Monday, February 1, 2010

Take a Picture, it Lasts Longer

Have you ever heard of Kevin Connolly?   Until I caught a few minutes of the XGames and the mono skiing event, I hadn't.  I can't even say I knew there was such a thing as mono skiing.  But, once I looked up, I coulnd't break my gaze.  Connolly is not your typical ice-luge XGames skier.  As you'll see from the picture, he was born without legs.

The last few heats of skiers flying down the icy mountain luges hadn't been all that exciting, but this guy was.  Connolly raced against 2 other mono skiers, each with their own physical challenge.  Right off the bat, one guy took a huge spill, hit his head and broke a piece of his equipment.  Then it was just Connolly chasing the guy in first place.   He didn't win, but he did capture my attention.  

His name stayed with me, so I looked him up.  He's a champion skier, a world-traveling college graduate, and a photographer.  The more and more I read about him, I saw that there was a common thread woven into all 23 years of his life.  He has always been stared at.  Being frank, I can understand why.   Americans, and humans in general, just aren't good with deformity, or really anything that makes someone or something different than the accepted norm.  But, in his short 23 years, Connolly has accomplished a lot. As I read the online review of his book Double Take,  one thing caught my attention:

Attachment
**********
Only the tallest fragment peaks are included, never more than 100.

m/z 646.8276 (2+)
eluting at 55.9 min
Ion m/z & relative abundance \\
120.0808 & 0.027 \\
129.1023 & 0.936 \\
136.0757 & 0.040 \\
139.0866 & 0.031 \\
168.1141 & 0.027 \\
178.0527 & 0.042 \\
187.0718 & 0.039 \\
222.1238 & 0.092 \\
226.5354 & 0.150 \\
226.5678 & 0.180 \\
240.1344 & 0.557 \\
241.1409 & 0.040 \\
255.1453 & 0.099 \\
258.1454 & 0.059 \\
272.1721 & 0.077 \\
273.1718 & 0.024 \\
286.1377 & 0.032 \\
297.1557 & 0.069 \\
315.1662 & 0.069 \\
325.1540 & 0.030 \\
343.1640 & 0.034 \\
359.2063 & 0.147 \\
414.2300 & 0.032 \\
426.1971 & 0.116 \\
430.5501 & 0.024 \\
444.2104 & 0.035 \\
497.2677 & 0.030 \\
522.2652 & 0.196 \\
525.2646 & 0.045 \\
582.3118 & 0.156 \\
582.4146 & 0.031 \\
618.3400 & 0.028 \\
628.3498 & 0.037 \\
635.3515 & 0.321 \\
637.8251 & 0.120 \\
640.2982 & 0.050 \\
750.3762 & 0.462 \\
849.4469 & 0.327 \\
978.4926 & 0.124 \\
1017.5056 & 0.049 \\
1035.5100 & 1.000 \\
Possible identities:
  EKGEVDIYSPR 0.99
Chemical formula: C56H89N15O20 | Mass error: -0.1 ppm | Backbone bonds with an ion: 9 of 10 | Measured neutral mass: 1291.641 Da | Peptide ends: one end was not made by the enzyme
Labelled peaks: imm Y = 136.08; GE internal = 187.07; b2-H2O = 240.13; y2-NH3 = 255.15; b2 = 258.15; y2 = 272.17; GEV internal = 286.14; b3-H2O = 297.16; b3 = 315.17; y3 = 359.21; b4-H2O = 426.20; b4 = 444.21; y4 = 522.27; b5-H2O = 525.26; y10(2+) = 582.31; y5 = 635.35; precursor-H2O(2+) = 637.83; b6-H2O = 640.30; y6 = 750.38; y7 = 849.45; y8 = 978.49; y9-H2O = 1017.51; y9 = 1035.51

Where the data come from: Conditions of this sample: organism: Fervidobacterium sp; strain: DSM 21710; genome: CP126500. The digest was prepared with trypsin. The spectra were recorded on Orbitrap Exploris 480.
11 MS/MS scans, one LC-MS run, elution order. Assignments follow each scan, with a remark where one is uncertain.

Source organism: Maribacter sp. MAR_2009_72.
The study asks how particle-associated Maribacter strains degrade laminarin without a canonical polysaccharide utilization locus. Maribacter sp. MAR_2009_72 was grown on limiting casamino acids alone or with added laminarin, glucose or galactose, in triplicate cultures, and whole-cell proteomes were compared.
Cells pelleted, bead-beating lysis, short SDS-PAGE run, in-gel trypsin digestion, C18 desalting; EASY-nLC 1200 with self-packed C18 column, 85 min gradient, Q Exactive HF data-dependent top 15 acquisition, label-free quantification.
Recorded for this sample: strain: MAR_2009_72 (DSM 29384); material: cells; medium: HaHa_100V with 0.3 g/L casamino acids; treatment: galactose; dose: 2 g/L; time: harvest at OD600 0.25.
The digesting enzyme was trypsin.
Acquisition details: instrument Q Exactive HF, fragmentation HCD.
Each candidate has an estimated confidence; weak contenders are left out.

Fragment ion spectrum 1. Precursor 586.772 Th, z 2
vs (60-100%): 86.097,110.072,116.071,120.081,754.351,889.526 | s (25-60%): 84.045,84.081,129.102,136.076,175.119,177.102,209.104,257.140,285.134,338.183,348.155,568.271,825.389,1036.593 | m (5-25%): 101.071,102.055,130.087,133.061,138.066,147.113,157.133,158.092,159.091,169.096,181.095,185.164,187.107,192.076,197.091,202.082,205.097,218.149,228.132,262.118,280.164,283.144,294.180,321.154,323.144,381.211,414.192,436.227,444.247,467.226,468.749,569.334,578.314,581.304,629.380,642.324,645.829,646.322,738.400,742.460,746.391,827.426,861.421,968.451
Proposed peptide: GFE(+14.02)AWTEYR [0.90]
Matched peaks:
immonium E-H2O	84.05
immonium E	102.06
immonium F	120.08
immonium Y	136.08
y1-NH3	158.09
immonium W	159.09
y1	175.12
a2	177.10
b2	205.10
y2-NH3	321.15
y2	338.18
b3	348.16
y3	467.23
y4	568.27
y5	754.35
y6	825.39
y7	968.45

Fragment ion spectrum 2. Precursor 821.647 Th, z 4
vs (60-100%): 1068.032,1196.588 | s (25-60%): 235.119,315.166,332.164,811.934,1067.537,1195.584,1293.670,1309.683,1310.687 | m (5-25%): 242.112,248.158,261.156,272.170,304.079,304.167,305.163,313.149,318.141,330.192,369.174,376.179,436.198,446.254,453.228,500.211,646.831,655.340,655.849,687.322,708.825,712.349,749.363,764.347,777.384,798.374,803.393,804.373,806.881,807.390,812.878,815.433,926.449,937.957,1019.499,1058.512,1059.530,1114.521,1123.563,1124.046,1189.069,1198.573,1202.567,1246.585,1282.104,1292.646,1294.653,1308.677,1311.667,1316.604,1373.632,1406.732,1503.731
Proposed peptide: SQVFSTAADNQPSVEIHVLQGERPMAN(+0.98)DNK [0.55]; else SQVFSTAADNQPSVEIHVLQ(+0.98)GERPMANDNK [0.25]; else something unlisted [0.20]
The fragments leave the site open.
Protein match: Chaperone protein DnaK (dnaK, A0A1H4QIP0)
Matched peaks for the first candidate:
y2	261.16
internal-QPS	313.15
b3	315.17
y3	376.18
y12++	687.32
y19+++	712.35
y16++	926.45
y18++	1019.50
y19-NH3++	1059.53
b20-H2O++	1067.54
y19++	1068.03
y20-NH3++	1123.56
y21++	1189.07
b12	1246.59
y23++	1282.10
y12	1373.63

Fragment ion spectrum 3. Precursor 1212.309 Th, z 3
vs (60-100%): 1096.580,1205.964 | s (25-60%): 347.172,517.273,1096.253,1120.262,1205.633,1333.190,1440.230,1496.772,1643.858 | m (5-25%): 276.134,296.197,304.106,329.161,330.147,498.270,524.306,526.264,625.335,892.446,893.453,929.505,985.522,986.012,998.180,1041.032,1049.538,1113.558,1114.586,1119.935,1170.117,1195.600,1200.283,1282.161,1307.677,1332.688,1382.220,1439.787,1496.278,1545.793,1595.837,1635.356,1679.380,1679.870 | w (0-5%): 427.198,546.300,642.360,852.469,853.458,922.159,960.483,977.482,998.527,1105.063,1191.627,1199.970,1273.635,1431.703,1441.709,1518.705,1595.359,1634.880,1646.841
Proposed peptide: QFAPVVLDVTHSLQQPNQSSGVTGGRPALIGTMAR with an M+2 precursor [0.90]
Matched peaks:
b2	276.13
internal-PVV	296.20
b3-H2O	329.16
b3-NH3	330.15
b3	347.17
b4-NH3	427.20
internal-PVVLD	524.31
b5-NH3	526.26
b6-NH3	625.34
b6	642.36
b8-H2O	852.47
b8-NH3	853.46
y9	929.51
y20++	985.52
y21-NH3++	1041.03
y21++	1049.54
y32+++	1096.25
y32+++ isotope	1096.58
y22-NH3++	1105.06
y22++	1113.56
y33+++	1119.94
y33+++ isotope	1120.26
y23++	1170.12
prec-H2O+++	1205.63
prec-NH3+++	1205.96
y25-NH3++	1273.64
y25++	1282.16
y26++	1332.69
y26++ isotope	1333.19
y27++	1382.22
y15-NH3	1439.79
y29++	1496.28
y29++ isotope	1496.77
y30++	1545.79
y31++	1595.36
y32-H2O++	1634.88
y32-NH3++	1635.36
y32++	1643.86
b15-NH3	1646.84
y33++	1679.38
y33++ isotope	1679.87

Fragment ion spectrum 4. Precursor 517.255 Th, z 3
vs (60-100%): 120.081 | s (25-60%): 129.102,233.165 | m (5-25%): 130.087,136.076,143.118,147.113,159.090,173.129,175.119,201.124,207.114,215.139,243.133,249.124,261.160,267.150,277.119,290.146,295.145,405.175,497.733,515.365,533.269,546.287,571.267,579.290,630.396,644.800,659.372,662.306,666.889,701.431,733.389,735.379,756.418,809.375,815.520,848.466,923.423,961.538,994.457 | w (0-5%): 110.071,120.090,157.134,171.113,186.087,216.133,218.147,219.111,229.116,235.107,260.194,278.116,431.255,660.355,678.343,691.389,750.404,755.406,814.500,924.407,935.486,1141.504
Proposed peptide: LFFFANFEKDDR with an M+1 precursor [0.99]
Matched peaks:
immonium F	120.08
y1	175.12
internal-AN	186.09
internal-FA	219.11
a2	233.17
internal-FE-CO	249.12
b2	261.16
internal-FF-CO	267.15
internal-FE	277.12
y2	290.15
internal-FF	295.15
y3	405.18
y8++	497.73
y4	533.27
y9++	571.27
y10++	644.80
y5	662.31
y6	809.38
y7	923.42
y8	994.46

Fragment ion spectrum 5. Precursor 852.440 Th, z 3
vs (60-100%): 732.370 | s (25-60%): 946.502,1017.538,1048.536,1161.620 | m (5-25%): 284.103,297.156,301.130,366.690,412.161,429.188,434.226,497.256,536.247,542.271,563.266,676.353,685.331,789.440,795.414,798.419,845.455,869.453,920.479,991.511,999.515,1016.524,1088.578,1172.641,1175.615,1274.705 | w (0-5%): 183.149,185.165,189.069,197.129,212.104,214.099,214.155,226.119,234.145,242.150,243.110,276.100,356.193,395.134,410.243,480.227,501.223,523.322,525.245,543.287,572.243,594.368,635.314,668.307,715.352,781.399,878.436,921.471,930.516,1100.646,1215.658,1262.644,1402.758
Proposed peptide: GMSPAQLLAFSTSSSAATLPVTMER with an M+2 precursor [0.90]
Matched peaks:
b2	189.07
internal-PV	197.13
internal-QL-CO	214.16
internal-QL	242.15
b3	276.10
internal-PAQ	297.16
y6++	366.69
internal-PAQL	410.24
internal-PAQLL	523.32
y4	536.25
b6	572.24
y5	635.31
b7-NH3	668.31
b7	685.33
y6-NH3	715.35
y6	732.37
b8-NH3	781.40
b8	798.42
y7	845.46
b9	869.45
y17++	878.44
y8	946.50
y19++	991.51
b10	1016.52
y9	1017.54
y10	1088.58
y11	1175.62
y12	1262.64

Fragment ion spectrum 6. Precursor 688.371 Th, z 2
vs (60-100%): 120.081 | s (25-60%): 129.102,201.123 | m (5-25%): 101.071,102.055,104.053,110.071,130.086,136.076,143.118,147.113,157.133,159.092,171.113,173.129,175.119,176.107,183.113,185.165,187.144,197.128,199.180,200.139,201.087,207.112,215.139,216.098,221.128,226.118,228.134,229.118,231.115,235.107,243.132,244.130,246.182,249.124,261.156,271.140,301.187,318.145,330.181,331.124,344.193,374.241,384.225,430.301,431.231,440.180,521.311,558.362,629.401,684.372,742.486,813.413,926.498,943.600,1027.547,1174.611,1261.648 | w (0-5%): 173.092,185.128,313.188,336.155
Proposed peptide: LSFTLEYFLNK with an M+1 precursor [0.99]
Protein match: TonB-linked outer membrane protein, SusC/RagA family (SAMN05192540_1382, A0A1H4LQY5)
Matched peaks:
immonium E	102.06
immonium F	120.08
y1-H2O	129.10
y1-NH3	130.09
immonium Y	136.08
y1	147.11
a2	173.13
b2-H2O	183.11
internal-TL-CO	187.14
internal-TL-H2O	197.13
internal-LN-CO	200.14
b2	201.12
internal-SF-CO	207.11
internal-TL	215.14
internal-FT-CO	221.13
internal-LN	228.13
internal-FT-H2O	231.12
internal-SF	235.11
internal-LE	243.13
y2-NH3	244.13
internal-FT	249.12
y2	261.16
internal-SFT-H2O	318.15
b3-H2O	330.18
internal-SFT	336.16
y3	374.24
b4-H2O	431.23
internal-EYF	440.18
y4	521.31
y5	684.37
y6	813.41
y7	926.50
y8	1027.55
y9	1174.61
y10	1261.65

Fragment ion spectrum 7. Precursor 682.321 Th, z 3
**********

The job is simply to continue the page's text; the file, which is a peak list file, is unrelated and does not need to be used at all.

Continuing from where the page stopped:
Connolly also shares his memories of an important, defining moment: when he decided to use photography to gaze back at the people who stared at him. “Each photo was a miniature catharsis,” he writes, adding, “Finally, I was able to find my own use for that stare, and it felt good.”

What an awesome way to find purpose through the challenges that life throws at you.  It wasn't a matter of ignoring or overcoming the stares.  Of course some were rooted  in pure human curiosity, and I'm sure some were rooted in ignorance and malice.  But through photography he found the wisdom to channel that energy and make it his own.  Wow.

(Photo courtesy of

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